The Truth About Chrissy Teigen And Alison Roman's Feud

Chrissy Teigen may have gotten her start as a Sports Illustrated swimsuit model, but she has gone on to build her own food and lifestyle empire: Cravings by Chrissy Teigen includes cookbooks, social media content, and cookware. Teigen's successful foray into the world of homewares garnered a lot of attention, but not all of it has been positive — especially where food influencer Alison Roman is concerned. 

In 2020, the popular cook and New York Times columnist bashed Teigen's rise during an interview with The New Consumer, saying "[Teigen] had a successful cookbook. And then it was like: Boom, line at Target. Boom, now she has an Instagram page that has over a million followers where it's just, like, people running a content farm for her. That horrifies me and it's not something that I ever want to do. I don't aspire to that." 

During the same interview, Roman also criticized Tokyo-born organizational expert Marie Kondo, best known for her "konmari" system, and her decision to sell merchandise. "Like the idea that when Marie Kondo decided to capitalize on her fame and make stuff that you can buy, that is completely antithetical to everything she's ever taught you, I'm like, d*** bi***, you f***ing just sold out immediately!"

Roman's harsh commentary ricocheted across social media, drawing ire from fans of Teigen (and Kondo) and eventually resulted in serious professional and personal fallout.

Chrissy Teigen responds to Alison Roman

Chrissy Teigen took no time responding to Roman, but instead of her signature snark, the "Cravings" author took a more heartfelt approach. "This is a huge bummer and hit me hard. I have made her recipes for years now, bought the cookbooks, supported her on social, and praised her in interviews," she wrote in a now-deleted set of Tweets. "I genuinely loved everything about Alison. Was jealous she got to have a book with food on the cover instead of a face!! I've made countless NYT recipes she's created, posting along the way." Teigen went on to say that her "Cravings" website is her baby that she and her team "love to pump content into" and that "being called a sellout hurts," via Page Six.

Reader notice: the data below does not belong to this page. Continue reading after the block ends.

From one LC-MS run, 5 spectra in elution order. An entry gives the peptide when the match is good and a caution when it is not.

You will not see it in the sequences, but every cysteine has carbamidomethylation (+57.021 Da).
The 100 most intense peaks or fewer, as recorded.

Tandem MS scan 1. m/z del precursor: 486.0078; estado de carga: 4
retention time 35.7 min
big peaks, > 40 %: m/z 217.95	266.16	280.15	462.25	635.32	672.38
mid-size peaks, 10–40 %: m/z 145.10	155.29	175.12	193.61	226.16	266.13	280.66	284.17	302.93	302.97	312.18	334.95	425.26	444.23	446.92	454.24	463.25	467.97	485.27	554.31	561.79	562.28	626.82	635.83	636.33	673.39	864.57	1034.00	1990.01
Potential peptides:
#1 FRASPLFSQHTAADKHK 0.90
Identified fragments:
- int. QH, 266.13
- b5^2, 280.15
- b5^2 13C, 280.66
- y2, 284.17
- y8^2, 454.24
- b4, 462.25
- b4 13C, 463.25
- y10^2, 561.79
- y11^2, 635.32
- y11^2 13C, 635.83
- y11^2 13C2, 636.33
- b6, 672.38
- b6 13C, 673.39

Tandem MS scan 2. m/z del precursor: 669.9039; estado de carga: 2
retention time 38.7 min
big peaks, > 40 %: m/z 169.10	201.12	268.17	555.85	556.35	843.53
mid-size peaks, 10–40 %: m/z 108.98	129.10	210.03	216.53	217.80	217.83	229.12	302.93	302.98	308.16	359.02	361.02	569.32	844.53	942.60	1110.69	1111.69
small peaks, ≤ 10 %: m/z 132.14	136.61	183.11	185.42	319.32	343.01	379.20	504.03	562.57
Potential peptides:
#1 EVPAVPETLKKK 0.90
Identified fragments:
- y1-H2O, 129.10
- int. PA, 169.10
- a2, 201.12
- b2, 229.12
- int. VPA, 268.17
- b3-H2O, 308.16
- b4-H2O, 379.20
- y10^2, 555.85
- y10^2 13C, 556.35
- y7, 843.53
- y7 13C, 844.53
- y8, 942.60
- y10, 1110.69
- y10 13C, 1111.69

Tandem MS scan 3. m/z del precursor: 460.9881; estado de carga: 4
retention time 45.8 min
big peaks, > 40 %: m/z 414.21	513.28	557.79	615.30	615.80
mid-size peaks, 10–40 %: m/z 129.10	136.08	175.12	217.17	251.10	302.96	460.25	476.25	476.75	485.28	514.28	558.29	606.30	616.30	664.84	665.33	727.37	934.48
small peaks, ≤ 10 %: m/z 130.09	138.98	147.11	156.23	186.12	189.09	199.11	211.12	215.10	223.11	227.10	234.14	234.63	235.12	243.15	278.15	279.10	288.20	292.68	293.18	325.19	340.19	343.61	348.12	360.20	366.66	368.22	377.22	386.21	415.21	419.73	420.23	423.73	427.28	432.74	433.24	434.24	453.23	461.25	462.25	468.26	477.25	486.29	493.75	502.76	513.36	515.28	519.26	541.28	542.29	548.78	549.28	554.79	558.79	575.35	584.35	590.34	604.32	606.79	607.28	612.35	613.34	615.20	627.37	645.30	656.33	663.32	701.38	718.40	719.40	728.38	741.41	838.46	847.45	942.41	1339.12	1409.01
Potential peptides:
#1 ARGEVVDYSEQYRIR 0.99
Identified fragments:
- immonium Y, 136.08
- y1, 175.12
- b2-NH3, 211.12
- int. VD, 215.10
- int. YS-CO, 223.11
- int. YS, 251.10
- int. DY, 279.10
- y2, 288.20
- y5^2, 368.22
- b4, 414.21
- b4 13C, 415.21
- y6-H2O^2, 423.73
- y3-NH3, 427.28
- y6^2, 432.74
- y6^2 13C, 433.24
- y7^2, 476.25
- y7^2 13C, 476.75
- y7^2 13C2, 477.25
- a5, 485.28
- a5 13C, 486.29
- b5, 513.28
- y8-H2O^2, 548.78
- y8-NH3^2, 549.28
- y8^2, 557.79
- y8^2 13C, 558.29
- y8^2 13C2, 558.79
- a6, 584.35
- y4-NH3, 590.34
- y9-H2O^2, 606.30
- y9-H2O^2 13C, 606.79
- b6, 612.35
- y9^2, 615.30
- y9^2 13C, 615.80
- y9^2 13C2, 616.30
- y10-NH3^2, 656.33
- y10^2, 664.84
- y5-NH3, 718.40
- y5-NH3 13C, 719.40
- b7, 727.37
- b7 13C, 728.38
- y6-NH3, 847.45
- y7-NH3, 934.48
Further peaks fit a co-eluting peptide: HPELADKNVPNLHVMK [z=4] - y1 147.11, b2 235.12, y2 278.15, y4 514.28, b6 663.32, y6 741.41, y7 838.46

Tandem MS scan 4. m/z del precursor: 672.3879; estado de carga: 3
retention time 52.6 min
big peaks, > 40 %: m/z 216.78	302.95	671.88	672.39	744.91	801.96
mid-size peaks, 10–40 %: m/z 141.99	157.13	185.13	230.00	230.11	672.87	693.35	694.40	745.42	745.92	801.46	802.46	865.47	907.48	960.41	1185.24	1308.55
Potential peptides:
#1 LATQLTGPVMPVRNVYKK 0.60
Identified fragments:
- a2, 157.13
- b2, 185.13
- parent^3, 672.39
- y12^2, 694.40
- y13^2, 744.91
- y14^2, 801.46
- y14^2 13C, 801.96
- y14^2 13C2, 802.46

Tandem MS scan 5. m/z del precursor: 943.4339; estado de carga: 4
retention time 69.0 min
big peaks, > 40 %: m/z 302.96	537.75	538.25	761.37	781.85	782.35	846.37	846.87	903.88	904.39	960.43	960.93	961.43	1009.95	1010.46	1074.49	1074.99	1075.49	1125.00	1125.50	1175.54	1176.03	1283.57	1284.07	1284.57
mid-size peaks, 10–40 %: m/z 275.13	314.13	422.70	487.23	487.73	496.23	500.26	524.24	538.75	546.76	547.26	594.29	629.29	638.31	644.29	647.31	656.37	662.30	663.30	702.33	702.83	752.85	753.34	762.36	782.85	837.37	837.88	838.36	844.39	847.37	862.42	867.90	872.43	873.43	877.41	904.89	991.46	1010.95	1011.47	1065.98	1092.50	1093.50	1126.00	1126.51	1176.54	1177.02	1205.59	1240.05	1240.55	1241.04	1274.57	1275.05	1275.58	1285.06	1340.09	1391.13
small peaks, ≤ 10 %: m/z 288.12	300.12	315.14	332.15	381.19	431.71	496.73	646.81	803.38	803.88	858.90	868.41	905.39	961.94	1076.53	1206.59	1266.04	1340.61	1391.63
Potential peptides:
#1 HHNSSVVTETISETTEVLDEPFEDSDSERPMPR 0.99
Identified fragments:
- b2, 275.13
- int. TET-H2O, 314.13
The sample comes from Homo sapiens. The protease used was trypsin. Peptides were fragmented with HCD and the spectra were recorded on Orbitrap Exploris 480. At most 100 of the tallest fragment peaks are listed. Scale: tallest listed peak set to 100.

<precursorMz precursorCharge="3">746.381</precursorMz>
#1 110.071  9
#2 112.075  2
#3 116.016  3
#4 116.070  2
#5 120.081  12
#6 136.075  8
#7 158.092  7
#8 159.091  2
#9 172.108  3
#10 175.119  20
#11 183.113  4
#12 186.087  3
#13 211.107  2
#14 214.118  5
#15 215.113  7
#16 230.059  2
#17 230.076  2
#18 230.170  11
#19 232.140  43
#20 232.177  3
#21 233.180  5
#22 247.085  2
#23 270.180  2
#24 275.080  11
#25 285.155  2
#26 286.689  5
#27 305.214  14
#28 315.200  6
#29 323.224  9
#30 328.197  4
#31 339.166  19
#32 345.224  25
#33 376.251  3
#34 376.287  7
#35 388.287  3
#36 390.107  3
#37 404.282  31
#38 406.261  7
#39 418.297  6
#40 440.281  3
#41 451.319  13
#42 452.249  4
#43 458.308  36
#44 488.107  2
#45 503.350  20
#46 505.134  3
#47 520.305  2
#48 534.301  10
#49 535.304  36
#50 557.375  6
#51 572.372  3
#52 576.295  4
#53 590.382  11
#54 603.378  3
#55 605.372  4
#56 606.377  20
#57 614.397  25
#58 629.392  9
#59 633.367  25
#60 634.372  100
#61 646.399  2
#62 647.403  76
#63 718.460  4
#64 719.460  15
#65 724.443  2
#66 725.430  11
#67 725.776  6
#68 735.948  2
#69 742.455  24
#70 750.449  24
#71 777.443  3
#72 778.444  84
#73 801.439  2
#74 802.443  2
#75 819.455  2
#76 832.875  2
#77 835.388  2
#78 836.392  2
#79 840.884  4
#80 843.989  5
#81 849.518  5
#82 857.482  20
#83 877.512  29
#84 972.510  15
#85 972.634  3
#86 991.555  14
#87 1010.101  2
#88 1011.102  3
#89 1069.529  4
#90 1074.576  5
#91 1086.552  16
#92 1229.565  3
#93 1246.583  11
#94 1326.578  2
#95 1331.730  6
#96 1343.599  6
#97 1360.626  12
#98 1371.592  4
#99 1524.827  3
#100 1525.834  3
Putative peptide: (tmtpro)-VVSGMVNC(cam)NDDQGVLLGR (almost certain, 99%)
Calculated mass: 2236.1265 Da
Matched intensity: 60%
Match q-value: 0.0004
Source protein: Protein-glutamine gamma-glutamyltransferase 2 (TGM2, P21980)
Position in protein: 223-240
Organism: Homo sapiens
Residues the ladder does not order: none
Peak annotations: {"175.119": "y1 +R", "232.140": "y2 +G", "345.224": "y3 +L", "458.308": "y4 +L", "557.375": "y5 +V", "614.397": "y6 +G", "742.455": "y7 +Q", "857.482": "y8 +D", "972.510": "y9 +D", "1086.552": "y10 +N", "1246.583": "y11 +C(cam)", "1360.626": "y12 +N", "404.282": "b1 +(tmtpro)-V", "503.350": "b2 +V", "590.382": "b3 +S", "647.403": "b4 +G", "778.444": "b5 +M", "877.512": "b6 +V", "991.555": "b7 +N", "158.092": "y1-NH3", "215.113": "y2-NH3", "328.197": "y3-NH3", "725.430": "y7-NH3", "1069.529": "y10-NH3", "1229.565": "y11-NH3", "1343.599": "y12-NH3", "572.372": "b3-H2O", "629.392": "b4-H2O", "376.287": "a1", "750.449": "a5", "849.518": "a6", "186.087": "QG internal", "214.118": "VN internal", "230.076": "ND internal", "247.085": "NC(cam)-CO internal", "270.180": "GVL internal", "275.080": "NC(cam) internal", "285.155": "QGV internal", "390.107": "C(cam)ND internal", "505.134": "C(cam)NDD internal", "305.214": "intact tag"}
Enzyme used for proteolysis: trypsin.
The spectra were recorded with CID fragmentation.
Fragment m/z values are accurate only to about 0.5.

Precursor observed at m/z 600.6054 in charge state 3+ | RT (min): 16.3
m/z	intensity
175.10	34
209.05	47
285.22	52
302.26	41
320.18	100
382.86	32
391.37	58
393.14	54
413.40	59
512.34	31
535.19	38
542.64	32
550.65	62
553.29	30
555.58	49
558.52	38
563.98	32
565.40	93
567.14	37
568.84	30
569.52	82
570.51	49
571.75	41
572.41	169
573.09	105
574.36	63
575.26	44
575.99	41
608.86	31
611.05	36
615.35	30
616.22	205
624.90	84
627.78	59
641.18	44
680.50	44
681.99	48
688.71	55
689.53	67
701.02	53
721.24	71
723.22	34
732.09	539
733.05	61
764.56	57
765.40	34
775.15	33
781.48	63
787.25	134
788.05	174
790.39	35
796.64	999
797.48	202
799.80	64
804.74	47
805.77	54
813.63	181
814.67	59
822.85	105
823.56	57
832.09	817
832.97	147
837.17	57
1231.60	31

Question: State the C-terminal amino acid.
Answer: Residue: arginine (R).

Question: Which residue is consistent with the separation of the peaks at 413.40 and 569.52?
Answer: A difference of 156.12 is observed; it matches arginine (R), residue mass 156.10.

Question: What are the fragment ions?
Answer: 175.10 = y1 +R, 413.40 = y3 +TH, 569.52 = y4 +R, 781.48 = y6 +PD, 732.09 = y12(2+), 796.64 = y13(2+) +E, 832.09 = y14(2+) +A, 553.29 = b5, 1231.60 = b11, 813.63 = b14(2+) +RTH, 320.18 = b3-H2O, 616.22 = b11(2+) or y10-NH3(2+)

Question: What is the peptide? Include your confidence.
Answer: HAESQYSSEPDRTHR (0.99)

Following Teigen's response, Roman was accused of being racist (via Cheatsheet). Food journalist Michelle da Silva tweeted, "Alison Roman singles out Marie Kondo / Chrissy Teigen as sellouts, yet takes no issue w/ white women capitalizing on lifestyle content, asking "Does the world need another Goop?" when reflecting on her own brand. Says a lot about who she thinks is allowed to build global empires." 

Meanwhile, "Bad Feminist" author Roxane Gay tweeted (via Insider), "I like Alison Roman's recipes I really like Chrissy Teigen and her various endeavors. That interview included some terrible takes. It's lousy that women of color were the target of her disdain when this is a space dominated by white women. I mean come on."

Alison Roman's apology falls flat

Initially, Alison Roman's stood firm on her critique of Chrissy Teigen, even amid the backlash. Eventually, she apologized to Chrissy Teigen and Marie Kondo via a public statement, saying: "I'd like to formally apologize to Chrissy Teigen and Marie Kondo. I used their names disparagingly to distinguish myself, which I absolutely do not have an excuse for. It was stupid, careless, and insensitive." The "Staying In" author added, "Among the many uncomfortable things I've begun processing is the knowledge that my comments were rooted in my own insecurity. " Later in the statement, Roman acknowledged her White privilege and said she was ashamed to have contributed to a culture that "goes after women of color." (via Page Six). 

Ultimately, Teigen accepted Roman's apology. "Thank u for this, @alisoneroman," she tweeted. "To be clear, it never once crossed my mind for u to apologize for what you genuinely thought! The comments stung, but they moreso stung because they came from u! It wasn't my usual news break of some random person hating everything about me!"  

Roman's apology may have come too late for some, and the dust-up was talked about for weeks in the media, per The New Yorker. Soon after, Roman parted ways with the New York Times. "Alison decided to move on from The Times and we're very thankful for her work with us," a representative told Page Six.